>>
>> On Wed, 30 Mar 2011 14:27:27 +0000
>> "Dickson, Mike (ISS Software)" <mike.dickson@hp.com> wrote:
>>
>> > We don't need to make a process that forces agreement under a set of
>> > terms.  That's not how the IETF works.  We need consensus and
>> > documents.
>>
>> Nobody forces you to anything. I'm asking if there is consensus
>> about this point. Frankly, I'm disappointed that you disagree
>> already - at THIS level of abstraction. Perhaps it's caused by
>> a false sense of fear that you would be forced to accept things
>> into the protocol: you clearly want control. You want to decide
>> on a case by case basis if you like it or not.
>>
>> But hell, that is NOT possible at this abstraction level.
>> Please rethink carefully what the proposal means: do you REALLY
>> want to reject the Ideal of an open protocol that doesn't deny
>> support for use-cases that YOU don't want?
>>
>> >  As a contributor I'll choose to agree or disagree based
>> > on the topic.  And in some cases I'm not sure I'd choose flexibility
>> > over stability, etc.
>>
>> I don't see the 'etc' here. And IF the minimal support that
>> an implementer would have to add who does NOT needed X would
>> lead to instability then surely you wouldn't be able to speak
>> of "No substantial extra demands are being made"!
>>
>> If implementation is so difficult, even for implementers NOT
>> needing it, that it causes the danger of instability then you
>> have EVER possibility to go against it, even if now you agree
>> with the Principle of trying to be flexible.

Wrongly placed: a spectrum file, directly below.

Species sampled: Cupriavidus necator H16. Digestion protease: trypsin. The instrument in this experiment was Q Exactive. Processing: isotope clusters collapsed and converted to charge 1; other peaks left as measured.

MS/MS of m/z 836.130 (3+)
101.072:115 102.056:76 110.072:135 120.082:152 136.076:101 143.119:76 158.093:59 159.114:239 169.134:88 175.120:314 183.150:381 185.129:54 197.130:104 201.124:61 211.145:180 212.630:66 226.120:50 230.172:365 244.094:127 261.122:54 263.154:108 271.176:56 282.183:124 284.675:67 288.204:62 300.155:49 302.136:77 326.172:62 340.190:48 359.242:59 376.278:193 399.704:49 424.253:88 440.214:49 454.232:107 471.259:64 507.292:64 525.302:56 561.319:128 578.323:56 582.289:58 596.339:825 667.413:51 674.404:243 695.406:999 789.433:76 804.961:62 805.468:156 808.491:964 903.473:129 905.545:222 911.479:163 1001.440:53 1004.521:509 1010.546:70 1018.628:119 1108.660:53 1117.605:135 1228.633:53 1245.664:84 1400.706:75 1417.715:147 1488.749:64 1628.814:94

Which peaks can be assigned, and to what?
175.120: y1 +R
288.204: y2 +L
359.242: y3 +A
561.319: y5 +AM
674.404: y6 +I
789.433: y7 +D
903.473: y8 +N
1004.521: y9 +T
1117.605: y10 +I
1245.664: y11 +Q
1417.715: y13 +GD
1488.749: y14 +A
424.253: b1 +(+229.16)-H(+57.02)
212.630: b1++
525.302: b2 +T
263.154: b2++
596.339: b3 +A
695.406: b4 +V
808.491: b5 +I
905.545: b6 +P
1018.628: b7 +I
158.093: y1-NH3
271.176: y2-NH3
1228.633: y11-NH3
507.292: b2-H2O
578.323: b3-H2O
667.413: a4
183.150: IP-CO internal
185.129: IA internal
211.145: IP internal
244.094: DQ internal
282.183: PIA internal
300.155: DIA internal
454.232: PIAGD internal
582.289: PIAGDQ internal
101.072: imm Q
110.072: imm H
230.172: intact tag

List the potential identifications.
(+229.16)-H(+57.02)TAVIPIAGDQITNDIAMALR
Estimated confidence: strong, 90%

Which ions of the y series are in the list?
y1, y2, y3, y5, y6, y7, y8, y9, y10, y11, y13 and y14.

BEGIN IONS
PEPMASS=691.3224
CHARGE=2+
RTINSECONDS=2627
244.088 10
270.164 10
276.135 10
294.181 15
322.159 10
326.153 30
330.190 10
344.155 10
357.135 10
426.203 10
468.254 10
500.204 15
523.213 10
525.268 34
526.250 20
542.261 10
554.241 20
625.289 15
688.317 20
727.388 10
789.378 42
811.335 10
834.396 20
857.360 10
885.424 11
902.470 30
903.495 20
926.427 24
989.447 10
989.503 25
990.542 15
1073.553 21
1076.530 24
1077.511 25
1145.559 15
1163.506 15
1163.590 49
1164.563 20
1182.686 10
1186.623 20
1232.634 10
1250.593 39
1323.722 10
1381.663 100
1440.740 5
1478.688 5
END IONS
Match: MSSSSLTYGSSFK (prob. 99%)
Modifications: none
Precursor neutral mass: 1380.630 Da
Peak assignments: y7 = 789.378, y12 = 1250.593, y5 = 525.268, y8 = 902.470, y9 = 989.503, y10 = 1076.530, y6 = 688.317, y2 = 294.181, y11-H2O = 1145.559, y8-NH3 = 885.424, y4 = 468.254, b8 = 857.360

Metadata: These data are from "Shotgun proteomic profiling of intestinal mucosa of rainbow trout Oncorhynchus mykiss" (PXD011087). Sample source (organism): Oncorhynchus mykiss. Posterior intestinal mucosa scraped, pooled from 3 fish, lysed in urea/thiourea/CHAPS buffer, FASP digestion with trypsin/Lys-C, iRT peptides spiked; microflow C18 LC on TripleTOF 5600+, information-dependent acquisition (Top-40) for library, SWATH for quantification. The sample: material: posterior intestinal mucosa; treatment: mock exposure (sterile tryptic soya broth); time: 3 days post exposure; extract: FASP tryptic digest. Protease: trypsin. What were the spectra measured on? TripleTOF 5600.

>>
>> > It seems to me we've sorted drifted to a point we're there are 2
>> > camps and a proposal was made for how to deal with it.  There are
>> > those that want to work on service level interop.  And others want to
>> > define the whole concept of virtual world interop. IMO we need to
>> > either agree that seperation exists and arrange the docs so it
>> > describes the 2 work streams or agree that we can't agree and
>> > disband.  The service level interop. is a subset of the other and
>> > given our track record I prefer to walk rather than run.
>>
>> I am not really sure how this applies to making the choice if
>> you want to be flexible, or - put differently - want to cripple
>> the protocol to make certain applications of it impossible.
>>
>> >  And I don't buy the "evil corporate interests" argument.
>>
>> ... unless this is the case. And you just want to win a battle
>> before it started.
>>
>> >  Ideally if we do this right there *should* be some participation
>> > from business interests that are looking at the space.
>>
>> A flexible protocol would be superset of what those businesses
>> need (see point 1: Protocol B can do everything that A could do).
>> So, if they would be interested when the protocol can only do A,
>> please explain why they won't be interested anymore when it
>> can do B?
>>
>> > Mike (speaking as me and not for HP)
>>
>> --
>> Carlo Wood <carlo@alinoe.com>
>> _______________________________________________